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Church deacon, soccer coach, father -- bank robbery suspect

  • Story Highlights
  • Police say man robbed a Carolina First Bank in Greenville, South Carolina, Thursday
  • Suspect, Bruce Windsor, 43, owns a real estate company and is a church deacon
  • He had no criminal history but was facing financial difficulties, detective testifies
  • Robbery resulted in a tense standoff with two bank employees held hostage
  • Next Article in Crime »
By Steve Brusk
CNN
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(CNN) -- Bruce Windsor is known as many things: church deacon, soccer coach, father of four. But facing potential financial problems, he's now known as something else: suspected bank robber.

Thursday's bank robbery in Greenville, South Carolina, led to a 90-minute standoff.

Bruce Windsor listens Friday as a judge tells him he faces kidnapping and robbery charges.

Police say the 43-year-old owner of a real estate company walked into the Carolina First Bank in Greenville, South Carolina, late Thursday with a mask and a handgun.

In court documents filed Friday, police said he forced two bank employees into an office at gunpoint and demanded money. Police arrived minutes later with the suspect still inside, touching off a tense 90-minute standoff before he released the hostages and surrendered.

His actions were "out of character" for a man who has never been in trouble with the law before, friends and relatives said. His tearful sister, defending him as he stood before a judge, said, "He must have just snapped under the pressure."

In his initial appearance for a bond hearing, Windsor was in an orange jail jumpsuit, shackled and with his hands cuffed. In a quiet voice, he answered "yes, sir" as the judge explained the charges to him: two counts of kidnapping, one count of robbery and two counts of pointing firearms at a person, charges that could carry more than 30 years in prison if convicted.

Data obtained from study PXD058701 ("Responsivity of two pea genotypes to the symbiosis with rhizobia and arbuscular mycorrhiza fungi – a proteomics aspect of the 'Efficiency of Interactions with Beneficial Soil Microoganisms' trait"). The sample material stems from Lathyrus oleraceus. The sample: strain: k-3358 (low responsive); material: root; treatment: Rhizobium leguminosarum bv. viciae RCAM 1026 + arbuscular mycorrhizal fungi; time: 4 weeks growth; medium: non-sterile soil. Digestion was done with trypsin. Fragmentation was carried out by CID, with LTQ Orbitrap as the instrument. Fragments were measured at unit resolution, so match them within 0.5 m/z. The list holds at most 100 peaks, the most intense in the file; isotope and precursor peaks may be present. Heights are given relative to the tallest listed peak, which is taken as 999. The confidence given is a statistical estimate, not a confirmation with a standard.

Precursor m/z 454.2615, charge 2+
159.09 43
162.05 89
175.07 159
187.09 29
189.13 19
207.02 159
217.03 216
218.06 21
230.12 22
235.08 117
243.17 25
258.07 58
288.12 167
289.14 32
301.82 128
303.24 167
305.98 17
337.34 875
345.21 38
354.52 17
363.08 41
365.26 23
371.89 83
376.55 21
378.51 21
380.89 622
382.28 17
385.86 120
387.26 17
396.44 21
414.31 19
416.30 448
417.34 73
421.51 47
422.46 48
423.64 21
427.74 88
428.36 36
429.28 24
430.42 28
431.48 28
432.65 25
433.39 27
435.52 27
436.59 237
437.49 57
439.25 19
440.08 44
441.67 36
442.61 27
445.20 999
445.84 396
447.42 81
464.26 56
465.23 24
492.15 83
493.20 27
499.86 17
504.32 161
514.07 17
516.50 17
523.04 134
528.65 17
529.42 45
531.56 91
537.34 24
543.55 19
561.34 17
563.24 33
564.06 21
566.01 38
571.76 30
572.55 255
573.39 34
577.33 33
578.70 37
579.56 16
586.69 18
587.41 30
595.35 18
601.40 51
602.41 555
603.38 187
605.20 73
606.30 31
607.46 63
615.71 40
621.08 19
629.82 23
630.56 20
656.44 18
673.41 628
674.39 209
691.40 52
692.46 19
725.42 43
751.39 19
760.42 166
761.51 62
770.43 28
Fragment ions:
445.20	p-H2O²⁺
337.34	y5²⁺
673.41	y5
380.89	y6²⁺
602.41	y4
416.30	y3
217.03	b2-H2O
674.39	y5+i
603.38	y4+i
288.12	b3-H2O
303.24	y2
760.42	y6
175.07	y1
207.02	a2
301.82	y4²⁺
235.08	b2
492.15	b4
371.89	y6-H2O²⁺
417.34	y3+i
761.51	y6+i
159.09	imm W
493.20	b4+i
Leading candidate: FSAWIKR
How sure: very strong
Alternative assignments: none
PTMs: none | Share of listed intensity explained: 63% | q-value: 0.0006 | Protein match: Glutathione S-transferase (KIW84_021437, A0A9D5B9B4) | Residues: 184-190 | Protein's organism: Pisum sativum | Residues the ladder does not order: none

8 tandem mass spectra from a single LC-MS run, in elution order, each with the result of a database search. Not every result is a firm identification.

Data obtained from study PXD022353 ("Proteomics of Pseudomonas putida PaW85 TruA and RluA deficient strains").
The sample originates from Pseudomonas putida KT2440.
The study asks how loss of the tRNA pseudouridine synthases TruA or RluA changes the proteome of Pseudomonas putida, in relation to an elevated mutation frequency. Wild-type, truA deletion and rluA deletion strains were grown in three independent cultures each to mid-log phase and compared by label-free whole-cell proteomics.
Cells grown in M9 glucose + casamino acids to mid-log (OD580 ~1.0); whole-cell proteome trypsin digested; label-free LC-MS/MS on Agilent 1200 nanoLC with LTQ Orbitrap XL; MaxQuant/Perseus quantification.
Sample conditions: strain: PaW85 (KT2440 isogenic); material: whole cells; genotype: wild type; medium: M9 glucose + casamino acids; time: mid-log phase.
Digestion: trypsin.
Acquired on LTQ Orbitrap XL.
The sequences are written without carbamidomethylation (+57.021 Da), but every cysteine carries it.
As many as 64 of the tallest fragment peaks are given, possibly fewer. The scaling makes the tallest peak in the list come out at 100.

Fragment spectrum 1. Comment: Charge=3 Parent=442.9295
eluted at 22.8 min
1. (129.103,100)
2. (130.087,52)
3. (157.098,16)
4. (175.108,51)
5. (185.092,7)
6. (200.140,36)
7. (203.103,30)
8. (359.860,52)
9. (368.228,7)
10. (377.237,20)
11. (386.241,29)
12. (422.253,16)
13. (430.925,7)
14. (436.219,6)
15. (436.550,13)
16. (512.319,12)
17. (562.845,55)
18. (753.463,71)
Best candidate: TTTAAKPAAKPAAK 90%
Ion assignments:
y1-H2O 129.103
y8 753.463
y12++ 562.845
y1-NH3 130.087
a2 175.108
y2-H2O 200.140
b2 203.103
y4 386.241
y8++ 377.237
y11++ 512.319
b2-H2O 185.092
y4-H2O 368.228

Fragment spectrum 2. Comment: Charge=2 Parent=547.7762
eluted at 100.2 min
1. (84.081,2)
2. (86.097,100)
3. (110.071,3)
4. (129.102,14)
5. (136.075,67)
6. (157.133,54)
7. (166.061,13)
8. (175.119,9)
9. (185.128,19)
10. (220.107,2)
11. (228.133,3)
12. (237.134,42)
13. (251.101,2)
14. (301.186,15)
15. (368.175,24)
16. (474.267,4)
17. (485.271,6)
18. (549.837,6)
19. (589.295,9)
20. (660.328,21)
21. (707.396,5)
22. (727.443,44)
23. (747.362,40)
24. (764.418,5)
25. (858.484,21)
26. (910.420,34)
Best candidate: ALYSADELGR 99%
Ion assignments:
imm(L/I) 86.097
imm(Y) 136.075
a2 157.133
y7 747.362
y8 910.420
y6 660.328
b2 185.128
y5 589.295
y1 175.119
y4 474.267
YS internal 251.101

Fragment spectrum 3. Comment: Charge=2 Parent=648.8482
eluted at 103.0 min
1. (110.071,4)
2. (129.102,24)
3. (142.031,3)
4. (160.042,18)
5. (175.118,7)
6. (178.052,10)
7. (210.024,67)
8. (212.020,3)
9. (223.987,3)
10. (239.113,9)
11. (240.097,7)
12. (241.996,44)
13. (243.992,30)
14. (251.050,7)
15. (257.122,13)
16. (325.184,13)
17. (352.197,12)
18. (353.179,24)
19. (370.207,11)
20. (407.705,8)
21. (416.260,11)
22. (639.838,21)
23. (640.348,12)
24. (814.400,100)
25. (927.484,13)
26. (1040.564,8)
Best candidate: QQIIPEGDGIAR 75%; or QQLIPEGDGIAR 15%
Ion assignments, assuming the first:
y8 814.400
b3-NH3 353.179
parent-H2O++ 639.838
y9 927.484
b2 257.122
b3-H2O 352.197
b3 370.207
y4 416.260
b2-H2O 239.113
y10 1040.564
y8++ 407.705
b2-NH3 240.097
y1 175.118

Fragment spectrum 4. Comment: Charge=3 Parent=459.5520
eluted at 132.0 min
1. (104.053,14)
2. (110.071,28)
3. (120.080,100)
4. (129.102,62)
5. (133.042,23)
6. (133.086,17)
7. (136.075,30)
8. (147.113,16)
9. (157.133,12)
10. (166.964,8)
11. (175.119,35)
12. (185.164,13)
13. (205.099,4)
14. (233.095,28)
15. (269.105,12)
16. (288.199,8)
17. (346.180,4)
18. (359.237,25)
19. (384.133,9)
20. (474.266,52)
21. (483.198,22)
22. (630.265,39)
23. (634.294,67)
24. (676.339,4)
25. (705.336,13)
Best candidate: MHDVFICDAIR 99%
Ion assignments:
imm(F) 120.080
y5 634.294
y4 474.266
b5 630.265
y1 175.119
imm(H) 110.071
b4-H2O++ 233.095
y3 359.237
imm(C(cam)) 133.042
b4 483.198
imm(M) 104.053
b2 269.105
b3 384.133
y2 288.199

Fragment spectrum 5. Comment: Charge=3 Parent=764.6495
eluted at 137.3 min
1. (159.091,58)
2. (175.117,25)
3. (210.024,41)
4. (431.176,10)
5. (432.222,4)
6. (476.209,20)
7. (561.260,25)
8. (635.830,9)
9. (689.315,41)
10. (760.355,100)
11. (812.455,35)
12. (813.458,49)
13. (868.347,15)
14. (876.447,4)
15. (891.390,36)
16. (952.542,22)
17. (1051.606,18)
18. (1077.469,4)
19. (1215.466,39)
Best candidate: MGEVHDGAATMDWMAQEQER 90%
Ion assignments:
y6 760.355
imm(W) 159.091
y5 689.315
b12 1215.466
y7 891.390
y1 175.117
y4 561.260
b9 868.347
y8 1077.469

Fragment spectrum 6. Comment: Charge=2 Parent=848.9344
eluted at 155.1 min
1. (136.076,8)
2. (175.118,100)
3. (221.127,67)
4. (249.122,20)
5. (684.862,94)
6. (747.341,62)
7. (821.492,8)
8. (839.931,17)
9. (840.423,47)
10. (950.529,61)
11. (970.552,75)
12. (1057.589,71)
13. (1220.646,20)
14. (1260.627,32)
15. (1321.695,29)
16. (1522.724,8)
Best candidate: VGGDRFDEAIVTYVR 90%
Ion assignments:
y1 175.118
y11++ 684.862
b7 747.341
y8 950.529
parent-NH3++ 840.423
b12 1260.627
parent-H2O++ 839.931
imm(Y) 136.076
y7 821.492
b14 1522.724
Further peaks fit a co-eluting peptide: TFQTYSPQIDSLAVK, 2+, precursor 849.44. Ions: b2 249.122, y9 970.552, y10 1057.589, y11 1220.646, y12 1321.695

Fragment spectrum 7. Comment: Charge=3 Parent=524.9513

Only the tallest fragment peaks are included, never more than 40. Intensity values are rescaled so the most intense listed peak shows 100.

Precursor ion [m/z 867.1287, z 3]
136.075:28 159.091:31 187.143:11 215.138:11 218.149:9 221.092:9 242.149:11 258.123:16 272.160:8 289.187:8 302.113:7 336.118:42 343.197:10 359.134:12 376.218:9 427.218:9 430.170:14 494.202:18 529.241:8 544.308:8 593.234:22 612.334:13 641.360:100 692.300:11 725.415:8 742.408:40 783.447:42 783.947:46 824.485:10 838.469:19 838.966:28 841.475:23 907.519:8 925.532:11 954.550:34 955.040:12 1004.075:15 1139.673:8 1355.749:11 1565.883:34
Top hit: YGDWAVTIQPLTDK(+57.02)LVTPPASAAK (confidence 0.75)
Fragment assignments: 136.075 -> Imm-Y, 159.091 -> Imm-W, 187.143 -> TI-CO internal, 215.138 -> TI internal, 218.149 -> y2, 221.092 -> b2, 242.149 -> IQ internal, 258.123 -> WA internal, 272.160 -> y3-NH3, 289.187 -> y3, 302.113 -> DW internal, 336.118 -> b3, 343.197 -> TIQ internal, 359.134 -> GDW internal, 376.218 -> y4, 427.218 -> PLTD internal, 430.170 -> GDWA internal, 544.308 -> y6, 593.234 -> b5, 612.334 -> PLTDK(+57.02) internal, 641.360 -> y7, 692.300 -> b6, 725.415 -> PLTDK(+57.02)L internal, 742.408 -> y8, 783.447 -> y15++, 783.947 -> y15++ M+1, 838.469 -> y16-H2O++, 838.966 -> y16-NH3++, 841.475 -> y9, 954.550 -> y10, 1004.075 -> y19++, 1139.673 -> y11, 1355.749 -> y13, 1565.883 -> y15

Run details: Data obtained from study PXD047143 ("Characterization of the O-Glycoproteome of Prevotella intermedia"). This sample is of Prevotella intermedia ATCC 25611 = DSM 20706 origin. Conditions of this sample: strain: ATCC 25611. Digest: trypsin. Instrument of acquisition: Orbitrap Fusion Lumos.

A police detective told the judge Windsor said he had been experiencing financial problems. But police spokesman Cpl. Jason Rampey told CNN they could not yet say for certain whether money problems were the motive for the alleged robbery.

His attorney said in court Windsor had been married for 16 years and was the father of four children. Reports say the oldest is 11. Attorney Sidney Mitchell told the judge he was "a model citizen up until yesterday,' and we've obviously got a lot of talking to do with him," Rampey said.

The judge allowed his family to stand with him during the court appearance. His sister clutched his arm, crying through most of the brief hearing. His wife stood behind him, appearing to rub his back. His pastor at Brushy Creek Baptist Church, where Windsor is a deacon, stood at his side.

His sister told the judge Windsor coaches one of his children's soccer teams and picks them up every day from school.

"He would never, ever hurt his family," she said in a halting voice.

Sobbing, she said, "I can't imagine the desperation that must have caused this." The incident, she said, "doesn't even register." Windsor then spoke up, saying, "I've never stolen anything in my life."

But the judge reminded the court "this is a very serious incident," setting the bail at just over $1.5 million.

On Thursday, SWAT officers surrounded the Carolina First bank as the suspect allegedly made the hostages move with him at gunpoint inside until he surrendered.

Bank owner Art Seaver, who nervously watched the standoff unfold at the scene, met with his employees before they reopened Friday morning for a "time of reflection and a time of healing."

Asked if everything was back to normal, he told CNN affiliate WSPA, "No. What is normal?"

Two different images of Windsor unfolded the day after the incident. The man his pastor called "one of the best fathers I know, anywhere" and the man court documents said "forced the victims to move with him at gunpoint during the attempted robbery. The victims were held by the accuser against their will for over an hour."

Rampey said Greenville's crisis negotiating team just happened to be training on Thursday for hostage scenario when the call came in for the real thing. As SWAT officers took up positions outside, negotiators talked to the suspect, who then allowed the hostages to go.

SWAT officers said in court documents they "challenged the subject at gunpoint" before he lay down on the ground and surrendered. No shots were fired and no one was injured.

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